Eaters of the Dead

Chapter 11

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This answer made Herger laugh heartily yet again, and he repeated my words to all the Northmen, and they all laughed at what I had said. Then Buliwyf spoke a few words.

Herger said to me: "Buliwyf says that you shall lose your grip only if you release the ropes from your hands, and only a fool would do such a thing. Buliwyf says you are an Arab, but no fool."

Now, here is a true aspect of the nature of men: that in his fashion Buliwyf said that I could climb the ropes; and that for his speech, I believed it as much as he, and was cheered in my heart to a slight degree. This Herger saw, and he spoke these words: "Each person bears a fear which is special to him. One man fears a close space and another man fears drowning; each laughs at the other and calls him stupid. Thus fear is only a preference, to be counted the same as the preference for one woman or another, or mutton for pig, or cabbage for onion. We say, fear is fear."

I was not in a mood for his philosophies; this I expressed to him, for in truth I was growing closer to anger than to fear. Now Herger laughed at my face and spoke these words: "Praise Allah, for he put death at the end of life, and not at the beginning."

Curtly, I said in reply that I saw no benefit in hastening the end. "Indeed, no man does," Herger responded to me, and then he said, "Look to Buliwyf. See how he sits straight. See how he rides forward, though he knows he shall soon die."

I answered, "I do not know he shall die."

"Yes," Herger said, "but Buliwyf knows." Then Herger spoke nothing further to me, and we rode onward for a goodly period of time, until the sun was high and bright in the sky. Then at last Buliwyf gave the signal to halt, and all the horsemen dismounted, and prepared to enter the thunder caves.

Now, well I knew that these Northmen are brave to a fault, but as I looked at the precipice of the cliff below us, my heart twisted over inside my chest, and I thought I should be purging myself at any instant. Verily, the cliff was absolutely sheer, lacking the least grip for hand or feet, and it descended for the distance of perhaps four hundred paces. Verily, the crashing waves were so far beneath us that they appeared as miniature waves, tiny as the most delicate drawing of an artist. Yet I knew them to be large as any waves on earth, once one descended to that level far below.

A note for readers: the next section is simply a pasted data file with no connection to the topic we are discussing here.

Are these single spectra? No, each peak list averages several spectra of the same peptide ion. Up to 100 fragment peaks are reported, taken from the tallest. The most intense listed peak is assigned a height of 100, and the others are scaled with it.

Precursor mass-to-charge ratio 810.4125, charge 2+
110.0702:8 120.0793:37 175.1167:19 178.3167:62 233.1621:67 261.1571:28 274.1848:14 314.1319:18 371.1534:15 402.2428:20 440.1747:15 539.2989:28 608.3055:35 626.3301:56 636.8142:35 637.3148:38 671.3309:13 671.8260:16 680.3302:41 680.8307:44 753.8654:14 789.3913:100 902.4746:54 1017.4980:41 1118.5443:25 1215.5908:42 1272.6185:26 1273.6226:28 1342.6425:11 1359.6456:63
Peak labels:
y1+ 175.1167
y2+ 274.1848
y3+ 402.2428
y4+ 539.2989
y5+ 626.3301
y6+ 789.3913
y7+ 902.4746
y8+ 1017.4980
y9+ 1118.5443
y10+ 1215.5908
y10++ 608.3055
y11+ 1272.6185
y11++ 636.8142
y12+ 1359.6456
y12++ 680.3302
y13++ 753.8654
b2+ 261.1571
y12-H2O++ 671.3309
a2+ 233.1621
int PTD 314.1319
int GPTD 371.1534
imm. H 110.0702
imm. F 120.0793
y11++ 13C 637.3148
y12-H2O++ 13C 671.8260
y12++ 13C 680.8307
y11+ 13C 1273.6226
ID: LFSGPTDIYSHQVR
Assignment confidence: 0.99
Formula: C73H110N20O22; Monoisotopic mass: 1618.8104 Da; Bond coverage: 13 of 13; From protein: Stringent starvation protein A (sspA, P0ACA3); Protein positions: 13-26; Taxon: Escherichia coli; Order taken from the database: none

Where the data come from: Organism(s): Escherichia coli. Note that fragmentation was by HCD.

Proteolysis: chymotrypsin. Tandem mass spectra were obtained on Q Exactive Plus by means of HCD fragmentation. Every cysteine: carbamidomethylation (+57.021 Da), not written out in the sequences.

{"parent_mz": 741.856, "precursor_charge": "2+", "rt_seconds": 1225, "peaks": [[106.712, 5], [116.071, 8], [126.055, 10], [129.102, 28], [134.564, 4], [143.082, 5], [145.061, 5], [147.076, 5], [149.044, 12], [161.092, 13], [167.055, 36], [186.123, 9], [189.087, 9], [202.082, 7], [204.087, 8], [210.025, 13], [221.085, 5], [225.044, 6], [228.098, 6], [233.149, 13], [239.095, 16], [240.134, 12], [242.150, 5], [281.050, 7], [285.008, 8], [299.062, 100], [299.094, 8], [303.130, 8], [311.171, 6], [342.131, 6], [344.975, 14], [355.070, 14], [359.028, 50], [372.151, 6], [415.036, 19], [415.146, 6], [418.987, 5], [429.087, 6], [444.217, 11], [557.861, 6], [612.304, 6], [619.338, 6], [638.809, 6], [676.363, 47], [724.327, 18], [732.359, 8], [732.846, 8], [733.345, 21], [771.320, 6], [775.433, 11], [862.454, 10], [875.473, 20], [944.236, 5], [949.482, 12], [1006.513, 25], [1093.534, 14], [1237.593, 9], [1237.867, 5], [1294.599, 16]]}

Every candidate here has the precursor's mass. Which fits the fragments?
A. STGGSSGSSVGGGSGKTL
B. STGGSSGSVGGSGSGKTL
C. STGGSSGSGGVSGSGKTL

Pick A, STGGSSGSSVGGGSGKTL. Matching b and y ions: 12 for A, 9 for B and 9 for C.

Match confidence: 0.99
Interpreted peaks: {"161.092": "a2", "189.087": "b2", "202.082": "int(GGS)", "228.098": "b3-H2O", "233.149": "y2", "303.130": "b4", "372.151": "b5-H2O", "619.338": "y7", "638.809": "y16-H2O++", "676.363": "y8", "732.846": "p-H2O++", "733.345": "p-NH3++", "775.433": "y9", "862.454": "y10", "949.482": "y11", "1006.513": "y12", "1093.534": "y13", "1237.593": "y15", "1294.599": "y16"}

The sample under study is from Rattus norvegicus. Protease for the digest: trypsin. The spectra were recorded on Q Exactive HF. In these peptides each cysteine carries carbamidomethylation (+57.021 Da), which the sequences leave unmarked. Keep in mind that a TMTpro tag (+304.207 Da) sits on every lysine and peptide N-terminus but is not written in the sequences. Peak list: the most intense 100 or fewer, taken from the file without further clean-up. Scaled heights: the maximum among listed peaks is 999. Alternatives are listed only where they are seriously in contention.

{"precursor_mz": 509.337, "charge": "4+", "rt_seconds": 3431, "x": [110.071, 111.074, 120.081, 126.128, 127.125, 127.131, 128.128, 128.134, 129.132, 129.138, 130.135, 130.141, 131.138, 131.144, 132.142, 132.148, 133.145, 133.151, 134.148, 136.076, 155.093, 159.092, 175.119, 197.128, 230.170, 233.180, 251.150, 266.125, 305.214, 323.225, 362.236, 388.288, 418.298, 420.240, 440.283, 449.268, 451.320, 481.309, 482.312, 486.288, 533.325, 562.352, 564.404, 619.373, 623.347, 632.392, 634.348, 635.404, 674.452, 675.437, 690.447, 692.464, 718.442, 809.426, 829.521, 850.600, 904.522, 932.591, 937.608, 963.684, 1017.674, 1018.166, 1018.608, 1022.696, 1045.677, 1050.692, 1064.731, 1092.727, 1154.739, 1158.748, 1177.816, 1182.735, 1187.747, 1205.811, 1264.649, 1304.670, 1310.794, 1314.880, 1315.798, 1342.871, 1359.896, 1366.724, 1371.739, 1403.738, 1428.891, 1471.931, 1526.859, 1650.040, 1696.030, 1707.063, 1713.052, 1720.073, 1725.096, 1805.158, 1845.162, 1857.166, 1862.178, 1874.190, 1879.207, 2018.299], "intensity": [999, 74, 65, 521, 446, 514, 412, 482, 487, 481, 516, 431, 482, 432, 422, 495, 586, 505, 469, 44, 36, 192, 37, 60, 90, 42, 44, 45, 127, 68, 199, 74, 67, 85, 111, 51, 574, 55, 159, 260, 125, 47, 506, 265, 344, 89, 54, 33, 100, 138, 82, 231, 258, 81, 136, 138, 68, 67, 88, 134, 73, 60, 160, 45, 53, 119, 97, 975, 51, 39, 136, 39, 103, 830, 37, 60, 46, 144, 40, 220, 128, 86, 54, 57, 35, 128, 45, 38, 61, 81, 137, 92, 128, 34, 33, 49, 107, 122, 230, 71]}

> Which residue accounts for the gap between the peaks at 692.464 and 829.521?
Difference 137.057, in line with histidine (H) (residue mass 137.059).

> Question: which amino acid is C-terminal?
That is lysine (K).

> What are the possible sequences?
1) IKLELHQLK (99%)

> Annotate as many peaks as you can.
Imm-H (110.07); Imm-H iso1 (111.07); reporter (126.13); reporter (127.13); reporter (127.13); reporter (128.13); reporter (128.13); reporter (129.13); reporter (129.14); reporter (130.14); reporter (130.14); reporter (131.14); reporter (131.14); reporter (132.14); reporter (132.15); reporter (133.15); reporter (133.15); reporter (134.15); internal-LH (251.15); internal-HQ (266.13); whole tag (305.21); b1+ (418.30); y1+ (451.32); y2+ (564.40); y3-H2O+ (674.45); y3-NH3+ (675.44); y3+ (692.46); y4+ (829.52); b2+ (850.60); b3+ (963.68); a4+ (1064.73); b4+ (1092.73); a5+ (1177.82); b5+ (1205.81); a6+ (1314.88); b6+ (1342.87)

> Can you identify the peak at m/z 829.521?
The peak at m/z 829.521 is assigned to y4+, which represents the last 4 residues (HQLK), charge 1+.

To me, the climbing down of these cliffs was madness beyond the madness of a foaming dog. But the Northmen proceeded in normal fashion. Buliwyf directed the pounding of stout wooden stakes into the earth; around these the sealskin ropes were bound, and the trailing ends flung over the sides of the cliffs.

Verily, the ropes were not long enough for so distant a descent, and thus had to be hauled up again, and two ropes fastened together to make a single length to reach the waves at the bottom.

In due time, we had two such ropes that reached down the side of the cliff face. Then Buliwyf spoke to his gathering: "First I shall proceed, so that when I reach the bottom all shall know that the ropes are stout and the journey can be accomplished. I await you at the bottom, on the narrow ledge you see below."

I looked to this narrow ledge. To call it narrow is to call a camel kind. It was, in truth, the barest strip of flat rock, continually washed and pounded by the surf.

"When all have reached the bottom," Buliwyf said, "we can attack the mother of the wendol in the thunder caves." Thus he spoke, in a voice as ordinary as that which he would command a slave in the preparation of some ordinary stew or any other household chore. And without further speech, he went over the side of the cliff.

Now, here is the manner of his descent, which I found remarkable, but the Northmen account it no particular thing. Herger told me they use this method for gathering of sea-bird eggs at certain times of the year, when the sea birds build their nests on the cliff face. It is done in this fashion: a sling is placed around the waist of the descending man, and all the fellows strain to lower him down the cliff. Meanwhile, this same man grips, for support, on to the second rope, which dangles on the cliff face. Further, the descending man carries a stout staff of oaken wood, fitted at one end with a leather thong, or strap, about his wrist; this staff he employs for a prod to push himself hither and yon as he moves down the rocky surface.

As Buliwyf went down, becoming ever smaller to my eyes, I saw that he maneuvered with the sling, the rope, and the stick very agilely; but I was not deceived into thinking this some trivial matter, for I saw it to be difficult and requiring practice.

At length, he safely reached the bottom and stood on the narrow ledge with the surf crashing over him. In truth, he was so diminished we could hardly see him wave his hand, in signal that he was safe. Now the sling was hauled up; and also with it, the oaken staff. Herger turned tome, speaking: "You shall go next."

I said that I was feeling poorly. Also I said I wished to see another man descend, in order better to study the manner of the descent.

Herger said, "it is more difficult with each descent, because there are fewer here above to lower a man down. The last man must descend without the sling at all, and that shall be Ecthgow, for his arms are iron. It is a mark of our favor which allows you to be the second man to descend. Go now."